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Shenzhen: A Travelogue from China by Guy…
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Shenzhen: A Travelogue from China (edition 2012)

by Guy Delisle, Helge Dascher (Translator)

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6753025,406 (3.68)28
Shenzhenis entertainingly compact with Guy Delisle's observations of life in urban southern China, sealed off from the rest of the country by electric fences and armed guards. With a dry wit and a clean line, Delisle makes the most of his time spent in Asia overseeing outsourced production for a French animation company. He brings to life the quick pace of Shenzhen's crowded streets. By translating his fish-out-of-water experiences into accessible graphic novels, Delisle skillfully notes the differences between Western and Eastern cultures, while also conveying his compassion for the simple freedoms that escape his colleagues in the Communist state.… (more)
Member:tidepooltostars
Title:Shenzhen: A Travelogue from China
Authors:Guy Delisle
Other authors:Helge Dascher (Translator)
Info:Drawn and Quarterly (2012), Edition: 0, Paperback, 152 pages
Collections:Your library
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Shenzhen by Guy Delisle

Asia (97)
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English (21)  Dutch (3)  Spanish (2)  Finnish (2)  French (2)  All languages (30)
Showing 1-5 of 21 (next | show all)
I was expecting more from this one.

The art isn't great, to my taste: very rough strokes, little detail, and too much ink everywhere (it seems to me), which makes panels very dark and at times inscrutable. There are several pages consisting of a single panel taking all space, but the picture doesn't seem to merit so much room: it's usually made of broad strokes, and it's difficult to find interesting details in it.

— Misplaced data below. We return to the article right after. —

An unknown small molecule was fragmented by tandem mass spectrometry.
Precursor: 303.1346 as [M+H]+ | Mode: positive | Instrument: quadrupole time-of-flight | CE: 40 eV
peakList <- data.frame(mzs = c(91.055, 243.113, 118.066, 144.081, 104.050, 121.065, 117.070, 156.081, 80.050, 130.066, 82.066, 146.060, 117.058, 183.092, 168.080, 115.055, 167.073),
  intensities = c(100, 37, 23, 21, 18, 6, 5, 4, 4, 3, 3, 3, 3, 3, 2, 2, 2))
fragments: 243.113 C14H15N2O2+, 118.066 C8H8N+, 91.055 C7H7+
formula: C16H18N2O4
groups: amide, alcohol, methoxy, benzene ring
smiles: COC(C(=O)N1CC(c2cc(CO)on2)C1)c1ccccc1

The story itself is merely a random collection of anecdotes, of varying interest. There are the typical awkward moments, culture clashes and feelings of alienation that everyone who has lived in Asia can relate to. There are small observations and musings (of little interest to me). There are short digressions that have little to do with Shenzhen or with China (about the animation industry, memories of the author of other times and places, Canadian idiosyncrasies).

I didn't realise this is almost twenty years old. Delisle lived in Shenzhen between the end of 1997 and the beginning of 1998. I actually wanted to start reading Pyongyang (that's how I got to know about this author a few years ago). Perhaps that one's better…

At least the book communicates an accurate feeling of the atmosphere in Shenzhen, 1998. It has probably changed significantly in these last twenty years, given the crazy pace of urbanisation and growth. But I can imagine what Delisle felt, and he does a good job at conveying his feelings of boredom, delight, boredom, disgust, boredom, awe, and boredom. ( )
  tripu.info | Jan 5, 2021 |
Shenzhen: A Travelogue From China. This [comic] book by Quebecois animator Guy Delisle follows the months-long sojourn of an artist supervising his outsourced animation studio in Shenzhen, China, towards the end of the 1990s. To my surprise I found it a very poignant and personal tale. It is, unreservedly, a first-person account. Delisle doesn’t speak Chinese, and confesses to a strong sense of alienation and loneliness during his stay in China. There’s a brutal, un-romanticized honesty in his explicitly, an admission that there exists a cultural divide he himself simply cannot bridge.